Whose News Can You Trust?: A Framework for Evaluating the Credibility of Online News Sources for Diaspora Populations

Whose News Can You Trust?: A Framework for Evaluating the Credibility of Online News Sources for Diaspora Populations

Rick Malleus (Seattle University, USA)
DOI: 10.4018/978-1-4666-6114-1.ch015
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Abstract

This chapter proposes a framework for analyzing the credibility of online news sites, allowing diaspora populations to evaluate the credibility of online news about their home countries. A definition of credibility is established as a theoretical framework for analysis, and a framework of seven elements is developed based on the following elements: accuracy, authority, believability, quality of message construction, peer review, comparison, and corroboration. Later, those elements are applied to a variety of online news sources available to the Zimbabwean diaspora that serves as a case study for explaining the framework. The chapter concludes with a discussion of the framework in relation to some contextual circumstances of diaspora populations and presents some limitations of the framework as diaspora populations might actually apply the different elements.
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Introduction

Metzger (2007) suggested people need to “know when and how to exercise” (p. 2089) the skills needed to evaluate credibility of information on the Internet. No matter what framework a user applies to evaluate the credibility of online news, it is important to realize that user motivation is key (Metzger, 2007). As a responsible global citizen, users of online news need to make an effort to seek out online sources of news that are credible, recognizing the “negative consequences of misinformation online” (Metzger, 2007, p. 2089). Fritch (2003) argued living “in an information-rich, networked world” (p. 327) requires all users to take individual responsibility for making assessments about the credibility of the information they consume.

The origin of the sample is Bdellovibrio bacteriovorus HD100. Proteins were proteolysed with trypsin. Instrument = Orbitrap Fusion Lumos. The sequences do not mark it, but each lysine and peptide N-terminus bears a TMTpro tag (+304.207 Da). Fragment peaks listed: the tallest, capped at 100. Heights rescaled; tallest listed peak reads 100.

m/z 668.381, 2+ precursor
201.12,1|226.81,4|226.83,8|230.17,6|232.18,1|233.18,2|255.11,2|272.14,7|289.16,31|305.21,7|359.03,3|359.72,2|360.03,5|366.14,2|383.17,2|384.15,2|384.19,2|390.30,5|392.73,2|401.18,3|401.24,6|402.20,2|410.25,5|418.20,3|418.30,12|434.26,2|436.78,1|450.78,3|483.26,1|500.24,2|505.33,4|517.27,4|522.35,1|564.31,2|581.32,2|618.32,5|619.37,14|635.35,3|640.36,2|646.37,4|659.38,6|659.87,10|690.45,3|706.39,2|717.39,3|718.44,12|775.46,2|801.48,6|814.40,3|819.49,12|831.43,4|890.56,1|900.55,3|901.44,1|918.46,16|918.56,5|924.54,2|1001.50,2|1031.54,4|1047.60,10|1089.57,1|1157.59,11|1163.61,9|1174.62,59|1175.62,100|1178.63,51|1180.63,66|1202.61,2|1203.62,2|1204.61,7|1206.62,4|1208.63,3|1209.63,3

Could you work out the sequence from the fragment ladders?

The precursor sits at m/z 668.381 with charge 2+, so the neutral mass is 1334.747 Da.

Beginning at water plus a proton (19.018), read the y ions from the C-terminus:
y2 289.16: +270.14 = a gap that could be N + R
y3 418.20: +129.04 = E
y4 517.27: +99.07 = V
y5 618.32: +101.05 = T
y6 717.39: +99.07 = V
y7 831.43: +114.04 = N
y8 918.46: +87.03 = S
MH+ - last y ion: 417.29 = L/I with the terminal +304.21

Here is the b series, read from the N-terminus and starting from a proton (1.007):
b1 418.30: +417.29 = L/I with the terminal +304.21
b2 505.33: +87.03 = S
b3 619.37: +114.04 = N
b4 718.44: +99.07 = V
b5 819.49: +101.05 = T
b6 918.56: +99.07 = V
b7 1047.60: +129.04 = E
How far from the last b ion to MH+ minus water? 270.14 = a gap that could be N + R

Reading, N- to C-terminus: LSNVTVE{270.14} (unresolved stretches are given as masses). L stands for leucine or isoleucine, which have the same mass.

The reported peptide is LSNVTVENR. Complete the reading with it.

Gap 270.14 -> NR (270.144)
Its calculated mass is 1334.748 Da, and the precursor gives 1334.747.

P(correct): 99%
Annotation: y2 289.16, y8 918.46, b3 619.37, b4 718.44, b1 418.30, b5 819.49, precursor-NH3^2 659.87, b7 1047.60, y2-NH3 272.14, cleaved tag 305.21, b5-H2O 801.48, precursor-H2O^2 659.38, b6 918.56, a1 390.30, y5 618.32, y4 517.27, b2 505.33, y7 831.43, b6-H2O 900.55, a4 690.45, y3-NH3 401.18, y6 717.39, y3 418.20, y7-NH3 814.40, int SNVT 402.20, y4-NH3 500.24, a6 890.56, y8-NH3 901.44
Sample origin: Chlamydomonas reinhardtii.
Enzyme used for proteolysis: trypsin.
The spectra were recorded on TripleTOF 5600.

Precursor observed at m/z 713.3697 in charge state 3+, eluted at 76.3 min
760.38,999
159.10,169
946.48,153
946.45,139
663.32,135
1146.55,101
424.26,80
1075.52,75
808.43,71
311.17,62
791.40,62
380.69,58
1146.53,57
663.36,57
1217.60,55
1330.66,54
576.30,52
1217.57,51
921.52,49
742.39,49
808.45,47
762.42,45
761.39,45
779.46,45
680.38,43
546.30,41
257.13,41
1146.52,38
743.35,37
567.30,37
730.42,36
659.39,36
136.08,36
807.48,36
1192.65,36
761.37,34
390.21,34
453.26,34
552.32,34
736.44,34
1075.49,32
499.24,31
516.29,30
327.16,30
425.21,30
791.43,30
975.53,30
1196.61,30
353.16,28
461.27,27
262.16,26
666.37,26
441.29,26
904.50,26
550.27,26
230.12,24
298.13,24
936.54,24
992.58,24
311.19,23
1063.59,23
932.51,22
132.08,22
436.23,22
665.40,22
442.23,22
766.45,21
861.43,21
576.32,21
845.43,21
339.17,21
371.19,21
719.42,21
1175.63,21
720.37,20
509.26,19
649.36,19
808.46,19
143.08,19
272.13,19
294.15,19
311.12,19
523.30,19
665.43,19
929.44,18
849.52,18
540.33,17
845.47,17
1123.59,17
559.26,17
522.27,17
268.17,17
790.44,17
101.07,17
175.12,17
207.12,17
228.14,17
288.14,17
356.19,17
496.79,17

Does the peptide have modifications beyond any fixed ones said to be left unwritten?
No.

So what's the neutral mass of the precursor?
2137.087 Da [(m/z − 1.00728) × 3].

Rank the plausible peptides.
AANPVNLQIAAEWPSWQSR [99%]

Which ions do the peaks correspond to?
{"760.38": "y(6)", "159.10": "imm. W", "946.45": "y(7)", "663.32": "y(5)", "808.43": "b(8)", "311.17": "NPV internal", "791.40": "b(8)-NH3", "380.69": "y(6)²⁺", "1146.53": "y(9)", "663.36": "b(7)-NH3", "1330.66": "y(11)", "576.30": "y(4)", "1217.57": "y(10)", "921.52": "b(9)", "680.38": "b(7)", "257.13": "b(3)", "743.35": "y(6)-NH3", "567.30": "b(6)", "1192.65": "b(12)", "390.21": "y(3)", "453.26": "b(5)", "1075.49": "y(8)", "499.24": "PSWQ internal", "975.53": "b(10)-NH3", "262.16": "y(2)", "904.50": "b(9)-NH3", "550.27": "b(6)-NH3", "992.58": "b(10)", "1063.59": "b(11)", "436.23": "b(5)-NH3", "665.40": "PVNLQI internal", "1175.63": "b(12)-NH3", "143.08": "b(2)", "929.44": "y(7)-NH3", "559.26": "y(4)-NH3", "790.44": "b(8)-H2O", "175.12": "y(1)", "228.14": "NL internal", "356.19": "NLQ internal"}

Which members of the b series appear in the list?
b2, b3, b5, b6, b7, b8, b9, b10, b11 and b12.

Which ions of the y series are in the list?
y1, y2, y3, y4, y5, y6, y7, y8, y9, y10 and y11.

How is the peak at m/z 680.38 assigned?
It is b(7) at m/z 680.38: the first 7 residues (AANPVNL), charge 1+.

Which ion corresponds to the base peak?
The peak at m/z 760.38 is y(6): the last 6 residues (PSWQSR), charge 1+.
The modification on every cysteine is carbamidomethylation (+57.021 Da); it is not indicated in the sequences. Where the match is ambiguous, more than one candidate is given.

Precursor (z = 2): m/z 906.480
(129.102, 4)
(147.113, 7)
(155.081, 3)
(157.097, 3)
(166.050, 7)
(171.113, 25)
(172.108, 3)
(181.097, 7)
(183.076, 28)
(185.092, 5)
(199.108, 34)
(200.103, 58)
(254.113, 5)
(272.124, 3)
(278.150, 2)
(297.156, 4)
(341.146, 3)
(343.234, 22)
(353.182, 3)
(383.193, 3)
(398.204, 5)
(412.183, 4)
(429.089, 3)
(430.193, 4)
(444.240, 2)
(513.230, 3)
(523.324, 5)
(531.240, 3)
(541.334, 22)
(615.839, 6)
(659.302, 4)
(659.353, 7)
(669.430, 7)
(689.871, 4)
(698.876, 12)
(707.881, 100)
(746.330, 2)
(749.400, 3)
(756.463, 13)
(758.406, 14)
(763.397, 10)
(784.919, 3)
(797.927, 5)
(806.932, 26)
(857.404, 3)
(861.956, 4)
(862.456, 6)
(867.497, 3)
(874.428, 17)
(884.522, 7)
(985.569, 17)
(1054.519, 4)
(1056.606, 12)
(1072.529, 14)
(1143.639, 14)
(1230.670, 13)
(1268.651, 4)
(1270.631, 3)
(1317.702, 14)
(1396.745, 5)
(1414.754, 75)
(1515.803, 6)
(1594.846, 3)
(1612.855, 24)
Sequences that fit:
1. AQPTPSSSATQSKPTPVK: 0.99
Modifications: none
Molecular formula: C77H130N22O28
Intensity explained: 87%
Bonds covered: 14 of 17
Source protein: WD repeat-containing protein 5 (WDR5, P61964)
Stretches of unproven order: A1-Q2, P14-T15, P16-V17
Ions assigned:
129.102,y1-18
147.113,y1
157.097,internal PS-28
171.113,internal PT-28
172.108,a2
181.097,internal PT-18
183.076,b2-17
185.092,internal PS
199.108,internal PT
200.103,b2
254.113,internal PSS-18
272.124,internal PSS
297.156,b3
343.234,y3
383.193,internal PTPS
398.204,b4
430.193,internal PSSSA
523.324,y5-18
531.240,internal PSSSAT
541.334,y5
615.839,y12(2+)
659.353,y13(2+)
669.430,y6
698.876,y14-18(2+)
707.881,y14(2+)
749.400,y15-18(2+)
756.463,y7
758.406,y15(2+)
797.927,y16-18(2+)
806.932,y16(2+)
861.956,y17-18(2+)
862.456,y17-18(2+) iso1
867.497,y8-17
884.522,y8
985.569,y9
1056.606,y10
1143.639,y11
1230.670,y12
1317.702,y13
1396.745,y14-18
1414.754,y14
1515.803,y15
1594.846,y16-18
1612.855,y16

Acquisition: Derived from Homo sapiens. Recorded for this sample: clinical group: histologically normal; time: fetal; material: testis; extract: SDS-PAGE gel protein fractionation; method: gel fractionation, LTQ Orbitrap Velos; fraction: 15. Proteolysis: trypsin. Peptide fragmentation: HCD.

It can be argued that populations living in a diaspora may have added motivation to seek credible news about their home countries given their concerns about identity maintenance and challenges to that identity maintenance as they live and work in host countries and cultures. In addition, diaspora populations are motivated to seek connections to home, and some of those connections are kept up through the consumption of news. “Under conditions of high motivation, online information seekers will likely pay more attention to information quality cues and perform more rigorous information evaluation than when motivation is lower” (Metzger, Flanagin & Medders, 2010, p. 416).

Kovach and Rosenstiel (2001) argued that the Internet is a medium that increases the need for people to apply judgments to the news that they consume and that a journalist’s role is to help the audience make sense of all the information available online. The aim of the digital literacy movement is, in part to, “assist Internet users in developing the skills needed to critically evaluate online information” (Metzger, 2007, p. 2079). Drawing on findings in the literature, this chapter proposes a framework to help diaspora populations evaluate the credibility of online news about their home countries. Online sources available to those in the Zimbabwean diaspora are used as case study examples to which the framework is applied.

The framework suggests a set of criteria that defines credibility that diaspora populations might use to analyze the credibility of online news about their home countries. These questions, based around the framework, will be explored:

  • Is this true? (Accuracy)

  • Does this source seem qualified? (Authority)

  • Does this news report seem like it is reporting something that could happen? (Believability)

  • Does the report show evidence of professionalism and is it free of obvious errors in form? (Quality of Message Construction)

  • What are other users saying about this site? (Peer Review)

  • Does this source live up to the standards set by other credible sites? (Comparison)

  • Can this information be found on other sites too? (Corroboration)

The objectives of the chapter are to establish criteria for defining credibility, to apply those variables to online news sources available to those living in the Zimbabwean diaspora, and to explain the utility of those ideas for other diaspora populations in making decisions about the credibility of online news about their home countries.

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